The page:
I have run into instances where I tell people that I’m American and for a second they give me a strange look, it takes a minute to decipher this look but I personally have run into very few instances where it is negative. I believe the perceptions of American students abroad vary from place to place though. In Germany nobody batted an eye if you said you were American but in Belgium people find it interesting and want to know more. In Belgium, and Brussels in particular, there is such a wide variety of nationalities that learning another persons background is always interesting and there are very few instances in which a person is shamed for it.
But both of the locations that I have chosen to study in are off the beaten track and I think this action alone defers many of the typical American abroad stereotypes. It becomes implied that the reason we are in the country we are in is because we want to learn about the culture—neither Belgium or Germany are known for their beautiful weather or raging party scenes (well at least not Belgium). Slimbach writes that Americans abroad acquire “little cultural knowledge or language ability,” but he also states in a previous paragraph that the organizations that sponsor us have a hand to play in this too (35). I think Americans have gained the reputation that they have because there is no one to introduce us to our new host culture.
I’m finding this more so in my semester now than I did in Germany. I have an awesome program advisor but she does very little with our entire group to introduce us to traditional Belgian culture and activities. By this time last year I knew Berlin like the back of my hand because my program put on activities all over the city. But when we don’t have this, we as Americans tend to stick together and avoid the unknown, instead of embracing it.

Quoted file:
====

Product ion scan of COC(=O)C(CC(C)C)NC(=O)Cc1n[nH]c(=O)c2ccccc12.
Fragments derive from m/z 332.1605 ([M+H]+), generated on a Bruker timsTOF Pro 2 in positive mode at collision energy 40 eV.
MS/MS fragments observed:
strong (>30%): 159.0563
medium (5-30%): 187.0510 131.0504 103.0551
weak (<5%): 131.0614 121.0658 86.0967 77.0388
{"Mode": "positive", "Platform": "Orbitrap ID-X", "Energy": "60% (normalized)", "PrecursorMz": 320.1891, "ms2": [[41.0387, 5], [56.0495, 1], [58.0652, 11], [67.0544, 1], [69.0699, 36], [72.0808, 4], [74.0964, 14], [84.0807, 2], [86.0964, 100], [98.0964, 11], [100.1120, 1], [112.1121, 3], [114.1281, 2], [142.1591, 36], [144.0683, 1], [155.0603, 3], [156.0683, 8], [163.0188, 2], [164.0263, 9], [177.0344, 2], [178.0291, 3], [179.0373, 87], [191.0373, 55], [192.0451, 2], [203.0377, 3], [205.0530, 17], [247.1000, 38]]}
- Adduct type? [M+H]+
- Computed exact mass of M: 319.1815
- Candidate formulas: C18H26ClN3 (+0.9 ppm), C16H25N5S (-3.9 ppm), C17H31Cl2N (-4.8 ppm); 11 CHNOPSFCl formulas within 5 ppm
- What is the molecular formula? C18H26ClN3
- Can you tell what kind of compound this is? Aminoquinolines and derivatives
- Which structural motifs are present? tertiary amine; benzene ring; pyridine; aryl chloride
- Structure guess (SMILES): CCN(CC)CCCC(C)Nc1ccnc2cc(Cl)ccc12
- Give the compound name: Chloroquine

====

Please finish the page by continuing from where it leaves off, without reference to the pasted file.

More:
I also think Americans are way more social beings than Europeans are. During a semester abroad it is important to learn how to be alone, not every second needs to be spent surrounded by people similar to you. However, the biggest marker of an American abroad is a lack of purpose. Study abroad recently has dropped the “study” aspect and just becomes about traveling and partying. If you can communicate why you are present in your new host community you will score many points with locals. To me this is the thing that many Americans are guilty of, even some of the students in my program. The college I attend in Brussels has an accredited business program and the reason that a few students are here is because it was the only way that credits would transfer back. Brussels was not their first pick and you can tell in the way they engage with the culture, ie they do so at a distance.
Getting involved in your host community is a sure fire way to dispel the American abroad stereotypes, they might think you’re Canadian instead! It is through dispelling this stereotype that you also gain cultural knowledge you wouldn’t have otherwise.